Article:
Should I refinance before or after bankruptcy?

Learn whether it is better to refinance your mortgage before or after bankruptcy.

By , J.D. · California Western School of Law

Question: My wife and I have a great deal of credit card and car debt and are considering bankruptcy. We would also like to refinance our mortgage and lower our rate. Unfortunately, even though I think refinancing will help our financial situation, it won't do enough and we want to keep our house. My question is whether I should refinance before or after bankruptcy?

Answer: Whether you should refinance your mortgage before or after filing for bankruptcy will depend on whether you have a better chance of getting approved before and after bankruptcy and whether you plan to file for Chapter 7 or Chapter 13.

For more information on filing considerations, see Should I File for Bankruptcy?

Refinancing Before Bankruptcy

If you are considering filing for bankruptcy relief because you have large amounts of outstanding debt, refinancing your mortgage might not be an option. Each lender has its own guidelines when evaluating your application to refinance. If you have bad credit or a large amount of unsecured debt, you might not qualify.

That said, if you can refinance before filing for bankruptcy, you'd probably be wise to do so, regardless of whether you file for Chapter 7 or Chapter 13. Chapter 13 takes three to five years to complete, and you'd need court approval to move forward with the refinance. Even though Chapter 7 is much shorter, taking approximately four months, unless you have a lot of equity, you'll have a harder time qualifying for a refinance post-bankruptcy.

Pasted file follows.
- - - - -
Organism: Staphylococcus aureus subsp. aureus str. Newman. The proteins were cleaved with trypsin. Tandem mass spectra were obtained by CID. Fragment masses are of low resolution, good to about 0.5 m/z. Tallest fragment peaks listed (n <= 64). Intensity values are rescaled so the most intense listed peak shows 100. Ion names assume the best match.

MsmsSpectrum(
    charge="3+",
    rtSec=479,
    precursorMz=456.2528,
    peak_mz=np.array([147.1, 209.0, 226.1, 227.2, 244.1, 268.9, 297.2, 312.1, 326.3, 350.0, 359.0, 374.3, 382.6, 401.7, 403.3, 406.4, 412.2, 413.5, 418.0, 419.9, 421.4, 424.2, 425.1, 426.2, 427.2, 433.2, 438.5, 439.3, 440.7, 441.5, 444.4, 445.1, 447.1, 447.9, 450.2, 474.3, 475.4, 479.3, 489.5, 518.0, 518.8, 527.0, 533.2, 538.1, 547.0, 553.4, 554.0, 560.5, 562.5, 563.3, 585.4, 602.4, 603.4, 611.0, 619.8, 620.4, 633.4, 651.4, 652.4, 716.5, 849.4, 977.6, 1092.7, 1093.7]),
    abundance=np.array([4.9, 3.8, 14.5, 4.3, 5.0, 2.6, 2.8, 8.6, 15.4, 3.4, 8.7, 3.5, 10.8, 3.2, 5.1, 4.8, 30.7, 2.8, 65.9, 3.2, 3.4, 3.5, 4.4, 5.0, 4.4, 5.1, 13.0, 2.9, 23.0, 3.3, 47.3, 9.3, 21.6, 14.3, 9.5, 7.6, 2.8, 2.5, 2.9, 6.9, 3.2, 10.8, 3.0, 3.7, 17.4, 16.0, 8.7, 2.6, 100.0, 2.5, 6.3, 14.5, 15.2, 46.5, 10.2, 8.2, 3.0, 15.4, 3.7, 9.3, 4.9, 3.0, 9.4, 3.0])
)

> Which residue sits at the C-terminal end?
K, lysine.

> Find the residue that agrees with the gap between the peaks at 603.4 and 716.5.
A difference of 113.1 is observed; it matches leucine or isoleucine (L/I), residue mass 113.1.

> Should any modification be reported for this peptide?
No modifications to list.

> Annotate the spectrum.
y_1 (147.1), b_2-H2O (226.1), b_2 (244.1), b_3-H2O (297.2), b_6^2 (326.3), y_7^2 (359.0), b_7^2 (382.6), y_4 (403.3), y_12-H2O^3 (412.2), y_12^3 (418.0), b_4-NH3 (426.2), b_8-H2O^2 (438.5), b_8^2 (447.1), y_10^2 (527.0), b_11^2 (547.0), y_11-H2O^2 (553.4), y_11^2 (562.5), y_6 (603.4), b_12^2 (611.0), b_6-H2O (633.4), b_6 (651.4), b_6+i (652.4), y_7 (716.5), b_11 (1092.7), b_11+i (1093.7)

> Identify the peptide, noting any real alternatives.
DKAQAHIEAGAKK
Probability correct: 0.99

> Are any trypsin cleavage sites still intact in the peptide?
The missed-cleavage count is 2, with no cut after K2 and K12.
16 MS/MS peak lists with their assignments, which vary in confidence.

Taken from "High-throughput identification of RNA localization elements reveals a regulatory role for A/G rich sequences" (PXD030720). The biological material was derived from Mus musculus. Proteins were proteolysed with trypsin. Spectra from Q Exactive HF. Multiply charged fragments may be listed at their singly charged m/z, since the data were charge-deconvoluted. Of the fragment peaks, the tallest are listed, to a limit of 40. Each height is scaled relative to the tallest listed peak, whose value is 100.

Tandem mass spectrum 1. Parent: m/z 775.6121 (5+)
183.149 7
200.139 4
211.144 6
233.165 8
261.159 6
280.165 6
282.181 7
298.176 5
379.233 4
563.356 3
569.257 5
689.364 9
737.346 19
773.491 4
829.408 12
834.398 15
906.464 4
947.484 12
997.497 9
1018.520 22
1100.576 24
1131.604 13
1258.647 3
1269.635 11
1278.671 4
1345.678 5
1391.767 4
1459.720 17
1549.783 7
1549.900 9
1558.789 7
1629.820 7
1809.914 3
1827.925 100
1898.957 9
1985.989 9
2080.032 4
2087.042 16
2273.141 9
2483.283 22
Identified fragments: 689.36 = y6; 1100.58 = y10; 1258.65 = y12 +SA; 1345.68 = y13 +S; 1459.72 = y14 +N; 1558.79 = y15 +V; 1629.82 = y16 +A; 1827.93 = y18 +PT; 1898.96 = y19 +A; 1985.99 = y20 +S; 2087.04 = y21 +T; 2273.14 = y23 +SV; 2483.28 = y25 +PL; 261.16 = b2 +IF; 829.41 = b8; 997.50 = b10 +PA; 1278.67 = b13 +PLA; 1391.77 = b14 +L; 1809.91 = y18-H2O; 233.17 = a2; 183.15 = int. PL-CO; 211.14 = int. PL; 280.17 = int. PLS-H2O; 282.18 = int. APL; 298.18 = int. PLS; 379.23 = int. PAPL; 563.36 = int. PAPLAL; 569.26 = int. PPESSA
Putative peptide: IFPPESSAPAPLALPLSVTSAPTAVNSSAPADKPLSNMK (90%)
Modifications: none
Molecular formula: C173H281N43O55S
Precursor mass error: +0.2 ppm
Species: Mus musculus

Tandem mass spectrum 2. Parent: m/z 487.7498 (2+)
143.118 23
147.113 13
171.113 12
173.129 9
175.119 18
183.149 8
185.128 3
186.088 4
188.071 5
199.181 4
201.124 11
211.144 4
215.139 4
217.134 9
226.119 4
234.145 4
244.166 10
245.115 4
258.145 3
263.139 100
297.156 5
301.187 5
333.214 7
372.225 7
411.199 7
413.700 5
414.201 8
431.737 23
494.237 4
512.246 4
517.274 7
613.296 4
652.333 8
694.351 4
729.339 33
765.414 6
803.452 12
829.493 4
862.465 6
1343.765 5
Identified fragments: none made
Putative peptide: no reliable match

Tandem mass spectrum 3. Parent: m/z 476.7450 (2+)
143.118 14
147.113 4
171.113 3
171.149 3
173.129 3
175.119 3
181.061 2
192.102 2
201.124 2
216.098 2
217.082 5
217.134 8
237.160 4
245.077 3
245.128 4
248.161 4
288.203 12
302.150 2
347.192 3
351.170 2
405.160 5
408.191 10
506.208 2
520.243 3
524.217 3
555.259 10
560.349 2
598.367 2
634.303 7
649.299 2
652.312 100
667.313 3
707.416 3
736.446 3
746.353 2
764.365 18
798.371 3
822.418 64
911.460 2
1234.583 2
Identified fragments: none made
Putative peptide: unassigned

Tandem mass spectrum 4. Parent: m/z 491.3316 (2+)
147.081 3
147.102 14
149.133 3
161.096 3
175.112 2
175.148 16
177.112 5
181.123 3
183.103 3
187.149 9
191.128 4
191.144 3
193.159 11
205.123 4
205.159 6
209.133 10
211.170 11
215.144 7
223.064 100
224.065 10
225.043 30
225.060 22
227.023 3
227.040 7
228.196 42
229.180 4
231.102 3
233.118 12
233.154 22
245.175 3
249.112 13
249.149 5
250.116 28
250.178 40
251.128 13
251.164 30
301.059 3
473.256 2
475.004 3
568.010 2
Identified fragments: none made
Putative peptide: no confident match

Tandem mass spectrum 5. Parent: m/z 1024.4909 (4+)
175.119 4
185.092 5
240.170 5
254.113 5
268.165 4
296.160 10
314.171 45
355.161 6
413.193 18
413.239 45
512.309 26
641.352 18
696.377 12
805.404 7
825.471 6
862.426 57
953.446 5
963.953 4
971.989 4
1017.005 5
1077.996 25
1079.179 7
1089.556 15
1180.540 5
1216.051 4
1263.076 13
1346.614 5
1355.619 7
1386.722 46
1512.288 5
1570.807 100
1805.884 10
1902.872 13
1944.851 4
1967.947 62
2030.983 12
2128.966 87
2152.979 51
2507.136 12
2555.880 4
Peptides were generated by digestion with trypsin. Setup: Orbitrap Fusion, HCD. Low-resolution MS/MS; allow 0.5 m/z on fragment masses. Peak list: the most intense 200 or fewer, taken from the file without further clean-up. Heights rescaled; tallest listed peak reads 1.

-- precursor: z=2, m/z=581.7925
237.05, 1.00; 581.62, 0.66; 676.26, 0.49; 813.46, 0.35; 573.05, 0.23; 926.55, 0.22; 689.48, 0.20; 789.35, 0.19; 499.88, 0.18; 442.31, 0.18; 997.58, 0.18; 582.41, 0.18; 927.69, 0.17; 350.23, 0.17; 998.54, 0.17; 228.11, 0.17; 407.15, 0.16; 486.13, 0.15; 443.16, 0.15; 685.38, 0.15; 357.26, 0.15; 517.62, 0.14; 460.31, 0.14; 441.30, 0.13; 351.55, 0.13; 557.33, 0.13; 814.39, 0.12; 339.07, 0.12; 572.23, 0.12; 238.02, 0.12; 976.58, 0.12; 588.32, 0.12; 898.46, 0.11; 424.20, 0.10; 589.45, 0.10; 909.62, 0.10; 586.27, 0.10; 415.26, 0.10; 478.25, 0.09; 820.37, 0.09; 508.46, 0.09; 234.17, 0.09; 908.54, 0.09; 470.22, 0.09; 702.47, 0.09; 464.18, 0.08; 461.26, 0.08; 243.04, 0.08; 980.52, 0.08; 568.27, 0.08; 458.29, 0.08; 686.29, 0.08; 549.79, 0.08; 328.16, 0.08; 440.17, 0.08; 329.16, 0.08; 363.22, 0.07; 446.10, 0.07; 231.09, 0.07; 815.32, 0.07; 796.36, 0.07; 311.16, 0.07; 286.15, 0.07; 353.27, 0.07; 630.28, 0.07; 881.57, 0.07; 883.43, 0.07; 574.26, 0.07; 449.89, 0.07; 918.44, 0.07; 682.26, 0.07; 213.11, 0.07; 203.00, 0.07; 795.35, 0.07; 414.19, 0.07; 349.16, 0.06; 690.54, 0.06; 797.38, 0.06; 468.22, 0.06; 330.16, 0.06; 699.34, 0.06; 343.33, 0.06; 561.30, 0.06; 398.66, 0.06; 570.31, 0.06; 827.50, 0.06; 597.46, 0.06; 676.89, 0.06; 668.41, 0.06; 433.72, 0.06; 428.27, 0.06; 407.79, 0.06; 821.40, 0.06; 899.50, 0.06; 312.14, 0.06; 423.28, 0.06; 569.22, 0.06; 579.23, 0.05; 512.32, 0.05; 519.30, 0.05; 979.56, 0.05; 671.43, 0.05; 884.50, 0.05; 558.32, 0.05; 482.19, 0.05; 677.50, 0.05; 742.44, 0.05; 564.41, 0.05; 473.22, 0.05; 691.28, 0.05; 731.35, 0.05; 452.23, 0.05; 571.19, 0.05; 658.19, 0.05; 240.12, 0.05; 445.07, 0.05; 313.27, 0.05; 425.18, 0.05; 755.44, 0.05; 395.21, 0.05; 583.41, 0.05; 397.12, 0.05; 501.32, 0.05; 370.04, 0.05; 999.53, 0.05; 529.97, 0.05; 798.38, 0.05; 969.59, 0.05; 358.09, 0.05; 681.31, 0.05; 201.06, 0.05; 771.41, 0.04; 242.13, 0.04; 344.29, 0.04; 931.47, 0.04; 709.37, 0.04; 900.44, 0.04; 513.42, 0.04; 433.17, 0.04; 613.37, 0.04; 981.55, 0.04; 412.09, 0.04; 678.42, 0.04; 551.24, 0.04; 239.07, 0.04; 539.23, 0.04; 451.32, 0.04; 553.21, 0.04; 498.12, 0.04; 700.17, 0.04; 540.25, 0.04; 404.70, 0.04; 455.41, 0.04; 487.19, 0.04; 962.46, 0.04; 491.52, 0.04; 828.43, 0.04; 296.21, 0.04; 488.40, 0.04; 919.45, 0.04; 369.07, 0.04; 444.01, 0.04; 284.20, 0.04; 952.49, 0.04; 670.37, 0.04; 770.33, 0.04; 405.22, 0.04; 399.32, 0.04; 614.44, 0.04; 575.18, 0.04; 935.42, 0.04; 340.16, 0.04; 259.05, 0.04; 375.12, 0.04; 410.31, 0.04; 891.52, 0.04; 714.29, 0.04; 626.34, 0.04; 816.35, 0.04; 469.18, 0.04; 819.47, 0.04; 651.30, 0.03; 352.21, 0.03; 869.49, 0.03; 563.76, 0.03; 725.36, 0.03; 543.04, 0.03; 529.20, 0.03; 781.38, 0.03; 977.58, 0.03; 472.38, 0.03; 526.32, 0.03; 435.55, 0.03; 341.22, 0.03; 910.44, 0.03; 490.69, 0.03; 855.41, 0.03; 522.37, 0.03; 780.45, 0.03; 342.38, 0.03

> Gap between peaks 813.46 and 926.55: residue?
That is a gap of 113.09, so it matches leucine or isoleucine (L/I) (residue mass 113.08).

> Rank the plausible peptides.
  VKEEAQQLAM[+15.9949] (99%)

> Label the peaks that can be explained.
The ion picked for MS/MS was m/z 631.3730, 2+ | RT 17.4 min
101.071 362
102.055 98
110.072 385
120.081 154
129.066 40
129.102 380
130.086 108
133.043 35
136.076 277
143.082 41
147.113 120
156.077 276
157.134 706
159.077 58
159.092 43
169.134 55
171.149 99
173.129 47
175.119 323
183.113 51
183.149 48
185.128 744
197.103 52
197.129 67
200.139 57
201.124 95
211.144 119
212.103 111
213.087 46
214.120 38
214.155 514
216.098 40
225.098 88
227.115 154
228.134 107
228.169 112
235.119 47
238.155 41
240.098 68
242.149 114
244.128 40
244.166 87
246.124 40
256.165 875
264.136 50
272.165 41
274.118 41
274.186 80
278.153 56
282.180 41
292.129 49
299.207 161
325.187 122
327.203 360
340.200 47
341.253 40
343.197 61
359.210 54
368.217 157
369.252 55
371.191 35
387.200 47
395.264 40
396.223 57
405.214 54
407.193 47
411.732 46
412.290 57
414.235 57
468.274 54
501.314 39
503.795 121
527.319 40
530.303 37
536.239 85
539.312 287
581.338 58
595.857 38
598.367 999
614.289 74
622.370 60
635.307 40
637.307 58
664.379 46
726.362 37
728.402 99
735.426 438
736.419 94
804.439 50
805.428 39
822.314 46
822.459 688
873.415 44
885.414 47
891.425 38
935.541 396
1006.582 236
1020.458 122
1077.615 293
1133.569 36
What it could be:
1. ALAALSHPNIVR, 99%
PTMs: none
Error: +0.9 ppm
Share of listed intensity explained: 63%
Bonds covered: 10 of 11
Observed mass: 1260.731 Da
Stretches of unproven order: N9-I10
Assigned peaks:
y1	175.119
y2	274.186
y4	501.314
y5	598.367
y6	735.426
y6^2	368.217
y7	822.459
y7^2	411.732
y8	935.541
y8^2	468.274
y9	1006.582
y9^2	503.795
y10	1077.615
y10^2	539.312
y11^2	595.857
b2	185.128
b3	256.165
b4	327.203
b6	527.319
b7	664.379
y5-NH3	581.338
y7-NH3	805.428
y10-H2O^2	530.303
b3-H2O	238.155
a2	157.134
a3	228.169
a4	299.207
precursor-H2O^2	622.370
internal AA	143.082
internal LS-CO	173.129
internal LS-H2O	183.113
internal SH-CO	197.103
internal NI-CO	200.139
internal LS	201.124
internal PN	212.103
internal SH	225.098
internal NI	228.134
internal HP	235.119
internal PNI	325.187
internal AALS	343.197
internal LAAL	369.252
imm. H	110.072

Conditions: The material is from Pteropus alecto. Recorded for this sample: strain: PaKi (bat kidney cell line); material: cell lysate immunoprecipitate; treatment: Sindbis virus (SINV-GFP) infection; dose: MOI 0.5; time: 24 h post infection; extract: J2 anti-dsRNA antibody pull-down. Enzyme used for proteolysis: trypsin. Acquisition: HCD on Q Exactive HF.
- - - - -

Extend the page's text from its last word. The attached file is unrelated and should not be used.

Also keep in mind that if you refinance your mortgage before bankruptcy and take cash out of your home equity, the bankruptcy trustee will want to know if you still have the money or what you did with it.

If you paid bills shortly before the bankruptcy case, the trustee might be able to use the clawback provision to recapture the funds and redistribute them amongst all creditors according to the rules in bankruptcy law.

If you still have some or all of the money, you'd need to be able to protect it with a bankruptcy exemption—likely the wildcard exemption if your state has one because most states don't provide protection for cash. Simply put, if you decide to refinance your mortgage before bankruptcy, it is best not to take any cash out.

Refinancing After Bankruptcy

Refinancing after filing for bankruptcy can also be difficult. Many conventional lenders require bankruptcy debtors to wait a number of years after filing before applying for a refinance—even though you'll be able to discharge (wipe out) your qualifying debt in a bankruptcy case, making you a better credit risk overall.

Bankruptcy accomplishes this by wiping out most general unsecured debt, such as credit card balances, medical bills, and personal loans (but not student loans in most cases). However, even if bankruptcy improves your monthly budget, lenders still see it as a negative when considering your loan application. Depending on the type of bankruptcy you filed and the type of loan (such as conventional, FHA, or VA) you seek, you may have to wait two to four years after your discharge before you can refinance.

But each lender is different. Just because you filed for bankruptcy doesn't mean that you can't immediately refinance your mortgage afterward. In general, if you find a lender who will refinance your mortgage right after your discharge, you might end up with a higher interest rate or less desirable terms because of your recent bankruptcy. And again, if you are in the middle of a Chapter 13 bankruptcy, you will need to obtain court permission before you can refinance your mortgage.

Get more bankruptcy planning tips.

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